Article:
JOIN THE CLUB: Exotic taste of orchid addicts

FLOWER POWER: Orchid club members Lorraine Palmer, Alf Appleyard, Annie Gardiner and Judy Dietrich with some of their prized plants. Picture: Greg Wane 93147

ORCHIDS are addictive, according to members of Geelong Orchid and Indoor Plant Club.
Just not in the same way as other addictive foliage more usually ingested – these addicts can’t stop collecting and growing more and more of the exotic plant.
“You start with a couple, get a few more and before you know it you’re looking for them everywhere,” club secretary Judy Dietrich confided.
Fellow member Alf Appleyard agreed.
“Anywhere you go you have to include side trips to check out more orchids,” he added.
“You find yourself chasing garage sales if they advertise plants to check for orchids. You get so you can spot an orchid at 100 paces.
“We’re like bees to the honey pot.”
Club members confessed they had around 2000 various orchid plants at different stages of development.
“There are more than 30,000 species of orchids worldwide. Orchids have been around a long time,” Judy explained.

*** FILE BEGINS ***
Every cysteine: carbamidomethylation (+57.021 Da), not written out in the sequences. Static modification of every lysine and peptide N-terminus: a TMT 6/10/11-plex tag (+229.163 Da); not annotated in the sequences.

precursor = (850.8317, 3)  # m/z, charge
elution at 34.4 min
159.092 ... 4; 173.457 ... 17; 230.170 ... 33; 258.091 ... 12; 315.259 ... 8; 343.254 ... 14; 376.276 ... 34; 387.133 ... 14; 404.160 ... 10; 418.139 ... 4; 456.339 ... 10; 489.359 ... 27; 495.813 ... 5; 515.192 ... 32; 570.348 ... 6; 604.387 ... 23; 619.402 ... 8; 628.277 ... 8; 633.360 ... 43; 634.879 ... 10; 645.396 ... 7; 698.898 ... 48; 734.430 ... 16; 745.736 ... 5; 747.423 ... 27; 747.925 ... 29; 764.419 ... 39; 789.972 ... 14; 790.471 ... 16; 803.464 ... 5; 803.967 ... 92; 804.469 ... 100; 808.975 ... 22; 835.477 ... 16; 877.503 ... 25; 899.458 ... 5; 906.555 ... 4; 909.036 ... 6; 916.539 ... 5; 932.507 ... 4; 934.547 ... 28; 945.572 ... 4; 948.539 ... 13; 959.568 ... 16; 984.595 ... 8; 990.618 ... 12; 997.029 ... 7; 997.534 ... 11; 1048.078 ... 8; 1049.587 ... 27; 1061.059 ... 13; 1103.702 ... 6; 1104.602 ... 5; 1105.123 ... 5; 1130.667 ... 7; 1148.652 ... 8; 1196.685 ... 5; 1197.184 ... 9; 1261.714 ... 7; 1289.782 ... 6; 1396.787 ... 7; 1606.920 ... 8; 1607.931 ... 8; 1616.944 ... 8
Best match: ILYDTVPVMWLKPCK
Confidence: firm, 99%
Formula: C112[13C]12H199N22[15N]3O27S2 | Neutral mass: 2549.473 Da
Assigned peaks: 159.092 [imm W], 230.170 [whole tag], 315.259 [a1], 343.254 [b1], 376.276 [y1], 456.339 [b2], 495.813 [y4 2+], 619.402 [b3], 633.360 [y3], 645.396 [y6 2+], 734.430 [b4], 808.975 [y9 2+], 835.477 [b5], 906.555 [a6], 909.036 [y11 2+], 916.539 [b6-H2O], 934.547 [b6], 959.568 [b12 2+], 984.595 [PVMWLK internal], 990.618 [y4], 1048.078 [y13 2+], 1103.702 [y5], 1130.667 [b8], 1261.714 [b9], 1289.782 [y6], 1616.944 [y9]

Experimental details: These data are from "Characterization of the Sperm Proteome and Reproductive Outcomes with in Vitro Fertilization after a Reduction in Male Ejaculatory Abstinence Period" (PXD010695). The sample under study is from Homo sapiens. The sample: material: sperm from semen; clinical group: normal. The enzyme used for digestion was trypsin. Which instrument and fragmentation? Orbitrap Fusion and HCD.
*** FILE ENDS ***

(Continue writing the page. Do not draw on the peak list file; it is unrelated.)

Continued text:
“There was a time when orchids had their own economy, similar to the historical European tulip economy, when prices of the floral plants skyrocketed.
“Orchids are the most documented of any plant in history through the Kew Botanical Gardens in England.”
Judy said orchids were unique for their labellum, or lip, one of the petals that takes on a distinctive shape.
They also had a reputation as being rare and difficult to grow, she conceded, but anyone could produce colourful specimens.
“We run a new growers group, just on an informal basis, where you can get problems solved and pick up valuable information and tips.
“We often visit other growers and learn from them and you can keep up with research and trends
“The group also holds a plant clinic where you can bring along your orchids and get advice.”
The club has monthly meetings at Geelong Botanical Gardens, usually featuring a guest speaker, a display and a competition so members can enter their latest prize plant.
“We like to take them in and show them off,” Judy laughed.
The club’s regular plants sales were also popular, she said.
“You might struggle a bit if there was no club to support you. You can find out so much information.”
The club also has two orchid shows a year in winter and spring.
Judy said the club hoped to host a Country Challenge for its 50th anniversary in 2015, while members always visited an annual Melbourne Orchid Spectacular.
She asked anyone wanting more information to phone her on 5229 5477.